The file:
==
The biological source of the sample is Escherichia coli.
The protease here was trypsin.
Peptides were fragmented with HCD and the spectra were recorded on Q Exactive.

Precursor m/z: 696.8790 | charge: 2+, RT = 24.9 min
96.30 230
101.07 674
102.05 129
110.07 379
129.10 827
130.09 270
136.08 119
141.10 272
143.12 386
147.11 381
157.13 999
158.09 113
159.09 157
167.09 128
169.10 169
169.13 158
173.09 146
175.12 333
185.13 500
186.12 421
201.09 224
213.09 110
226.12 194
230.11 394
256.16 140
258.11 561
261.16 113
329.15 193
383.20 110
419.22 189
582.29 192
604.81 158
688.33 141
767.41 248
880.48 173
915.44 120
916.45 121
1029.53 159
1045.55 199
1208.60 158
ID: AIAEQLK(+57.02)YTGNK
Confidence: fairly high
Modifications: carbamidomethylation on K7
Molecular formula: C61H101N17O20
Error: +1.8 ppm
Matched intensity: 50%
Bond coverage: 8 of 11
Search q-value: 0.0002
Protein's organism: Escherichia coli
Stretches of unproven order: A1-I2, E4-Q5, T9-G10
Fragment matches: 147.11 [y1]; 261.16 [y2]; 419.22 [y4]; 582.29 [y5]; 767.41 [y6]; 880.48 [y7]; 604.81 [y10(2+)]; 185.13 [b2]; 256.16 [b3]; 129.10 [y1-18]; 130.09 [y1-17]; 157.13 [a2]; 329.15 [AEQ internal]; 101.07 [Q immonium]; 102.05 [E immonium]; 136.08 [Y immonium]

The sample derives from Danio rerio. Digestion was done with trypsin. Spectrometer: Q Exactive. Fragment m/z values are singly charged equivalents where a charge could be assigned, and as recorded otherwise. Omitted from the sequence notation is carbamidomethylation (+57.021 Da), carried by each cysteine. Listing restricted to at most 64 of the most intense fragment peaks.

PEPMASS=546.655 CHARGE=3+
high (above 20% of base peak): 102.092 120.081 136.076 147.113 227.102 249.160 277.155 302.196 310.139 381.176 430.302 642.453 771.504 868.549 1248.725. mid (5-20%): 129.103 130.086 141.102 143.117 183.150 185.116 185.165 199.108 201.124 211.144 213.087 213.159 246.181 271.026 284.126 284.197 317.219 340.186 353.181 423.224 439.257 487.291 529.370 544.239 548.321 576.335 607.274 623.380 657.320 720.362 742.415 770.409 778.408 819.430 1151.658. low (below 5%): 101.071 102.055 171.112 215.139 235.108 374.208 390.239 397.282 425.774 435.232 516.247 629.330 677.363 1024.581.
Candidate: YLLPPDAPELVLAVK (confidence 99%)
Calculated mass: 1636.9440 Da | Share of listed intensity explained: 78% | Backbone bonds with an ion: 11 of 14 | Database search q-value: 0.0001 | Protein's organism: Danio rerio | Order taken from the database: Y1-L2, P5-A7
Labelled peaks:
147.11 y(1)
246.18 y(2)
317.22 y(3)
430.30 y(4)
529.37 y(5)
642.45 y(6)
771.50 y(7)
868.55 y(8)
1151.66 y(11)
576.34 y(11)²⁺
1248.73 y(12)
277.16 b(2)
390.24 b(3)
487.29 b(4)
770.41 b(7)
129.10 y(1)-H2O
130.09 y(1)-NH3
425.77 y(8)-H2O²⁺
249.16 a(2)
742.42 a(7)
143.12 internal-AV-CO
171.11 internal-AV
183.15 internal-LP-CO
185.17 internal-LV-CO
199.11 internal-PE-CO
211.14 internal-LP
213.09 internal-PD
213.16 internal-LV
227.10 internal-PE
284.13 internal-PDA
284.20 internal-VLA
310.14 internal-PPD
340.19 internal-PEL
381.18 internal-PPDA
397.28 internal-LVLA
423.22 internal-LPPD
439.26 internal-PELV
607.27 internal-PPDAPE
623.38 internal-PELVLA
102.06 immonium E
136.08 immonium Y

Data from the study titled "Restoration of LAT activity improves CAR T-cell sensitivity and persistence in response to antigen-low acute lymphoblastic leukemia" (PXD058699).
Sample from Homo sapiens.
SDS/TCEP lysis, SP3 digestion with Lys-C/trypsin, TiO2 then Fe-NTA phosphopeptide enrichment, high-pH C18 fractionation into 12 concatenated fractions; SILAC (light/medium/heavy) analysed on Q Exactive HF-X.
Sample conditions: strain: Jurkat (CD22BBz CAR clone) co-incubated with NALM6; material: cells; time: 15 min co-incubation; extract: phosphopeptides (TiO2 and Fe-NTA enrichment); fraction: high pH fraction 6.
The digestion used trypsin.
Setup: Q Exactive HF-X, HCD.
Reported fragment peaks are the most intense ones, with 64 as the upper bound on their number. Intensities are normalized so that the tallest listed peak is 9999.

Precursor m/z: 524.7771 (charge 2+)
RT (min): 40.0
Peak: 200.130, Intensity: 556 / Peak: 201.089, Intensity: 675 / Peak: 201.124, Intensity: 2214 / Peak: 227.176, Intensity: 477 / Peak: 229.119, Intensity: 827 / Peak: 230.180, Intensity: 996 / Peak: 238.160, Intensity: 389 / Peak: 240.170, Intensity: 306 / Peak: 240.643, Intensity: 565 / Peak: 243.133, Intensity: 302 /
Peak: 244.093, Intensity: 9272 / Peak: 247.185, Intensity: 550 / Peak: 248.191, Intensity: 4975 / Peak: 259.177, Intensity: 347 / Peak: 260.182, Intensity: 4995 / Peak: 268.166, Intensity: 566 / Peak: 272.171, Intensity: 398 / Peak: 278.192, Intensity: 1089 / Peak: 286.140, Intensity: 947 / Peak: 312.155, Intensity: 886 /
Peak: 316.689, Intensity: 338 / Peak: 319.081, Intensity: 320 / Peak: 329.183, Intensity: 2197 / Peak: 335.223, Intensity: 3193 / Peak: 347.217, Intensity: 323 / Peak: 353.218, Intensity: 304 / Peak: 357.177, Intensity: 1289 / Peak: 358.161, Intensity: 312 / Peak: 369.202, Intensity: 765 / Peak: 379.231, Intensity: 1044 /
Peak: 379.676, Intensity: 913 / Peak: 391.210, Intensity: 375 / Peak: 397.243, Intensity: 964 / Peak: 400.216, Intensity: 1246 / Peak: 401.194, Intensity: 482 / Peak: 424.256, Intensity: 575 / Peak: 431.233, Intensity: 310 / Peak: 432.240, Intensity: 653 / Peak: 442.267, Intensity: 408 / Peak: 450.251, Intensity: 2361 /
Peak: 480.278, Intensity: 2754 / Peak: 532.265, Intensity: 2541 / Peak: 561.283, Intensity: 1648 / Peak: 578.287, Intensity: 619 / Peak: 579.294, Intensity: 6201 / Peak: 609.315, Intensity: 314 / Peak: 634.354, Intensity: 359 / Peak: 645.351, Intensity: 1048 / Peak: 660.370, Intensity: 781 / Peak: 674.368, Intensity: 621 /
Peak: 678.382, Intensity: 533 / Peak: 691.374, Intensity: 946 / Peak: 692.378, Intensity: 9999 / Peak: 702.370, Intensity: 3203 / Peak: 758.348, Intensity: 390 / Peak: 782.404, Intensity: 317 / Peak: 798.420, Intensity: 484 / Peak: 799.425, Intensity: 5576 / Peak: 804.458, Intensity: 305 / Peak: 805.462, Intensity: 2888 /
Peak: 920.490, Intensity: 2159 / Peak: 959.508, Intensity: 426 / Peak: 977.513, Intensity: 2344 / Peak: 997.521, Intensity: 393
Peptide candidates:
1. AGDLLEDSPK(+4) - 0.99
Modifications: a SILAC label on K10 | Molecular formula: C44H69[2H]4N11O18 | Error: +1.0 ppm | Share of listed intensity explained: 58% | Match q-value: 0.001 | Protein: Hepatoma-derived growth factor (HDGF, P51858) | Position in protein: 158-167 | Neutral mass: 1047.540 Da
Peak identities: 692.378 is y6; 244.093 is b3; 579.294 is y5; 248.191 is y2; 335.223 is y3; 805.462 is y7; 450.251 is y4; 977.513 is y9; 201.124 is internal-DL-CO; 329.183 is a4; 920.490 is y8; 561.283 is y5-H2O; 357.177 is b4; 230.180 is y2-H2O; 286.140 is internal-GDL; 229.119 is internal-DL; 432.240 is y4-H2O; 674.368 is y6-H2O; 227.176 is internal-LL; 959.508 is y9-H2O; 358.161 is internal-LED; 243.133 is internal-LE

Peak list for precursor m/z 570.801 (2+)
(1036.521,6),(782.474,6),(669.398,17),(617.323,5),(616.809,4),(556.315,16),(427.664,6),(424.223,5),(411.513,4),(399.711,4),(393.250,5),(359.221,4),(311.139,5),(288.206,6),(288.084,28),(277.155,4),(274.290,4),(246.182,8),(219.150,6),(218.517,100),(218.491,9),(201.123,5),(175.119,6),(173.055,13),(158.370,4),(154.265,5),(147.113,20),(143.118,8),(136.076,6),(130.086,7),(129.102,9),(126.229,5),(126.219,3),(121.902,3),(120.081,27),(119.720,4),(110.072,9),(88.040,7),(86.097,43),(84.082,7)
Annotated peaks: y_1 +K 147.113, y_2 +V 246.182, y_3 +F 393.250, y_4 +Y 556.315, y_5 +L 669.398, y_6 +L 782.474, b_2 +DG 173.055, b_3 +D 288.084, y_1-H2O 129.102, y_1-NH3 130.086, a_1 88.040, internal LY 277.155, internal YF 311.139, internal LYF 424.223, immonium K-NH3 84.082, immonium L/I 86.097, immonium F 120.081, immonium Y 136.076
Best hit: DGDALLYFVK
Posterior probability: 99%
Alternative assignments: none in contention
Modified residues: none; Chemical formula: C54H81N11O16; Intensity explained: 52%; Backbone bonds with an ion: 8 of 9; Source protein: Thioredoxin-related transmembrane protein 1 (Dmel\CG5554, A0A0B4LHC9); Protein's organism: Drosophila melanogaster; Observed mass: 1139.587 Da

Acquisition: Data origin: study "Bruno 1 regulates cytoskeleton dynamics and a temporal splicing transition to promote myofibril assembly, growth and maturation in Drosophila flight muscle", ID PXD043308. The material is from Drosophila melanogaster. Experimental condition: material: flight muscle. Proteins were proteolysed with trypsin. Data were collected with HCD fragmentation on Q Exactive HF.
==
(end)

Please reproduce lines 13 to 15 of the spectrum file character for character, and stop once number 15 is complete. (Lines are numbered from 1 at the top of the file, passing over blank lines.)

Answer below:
143.12 386
147.11 381
157.13 999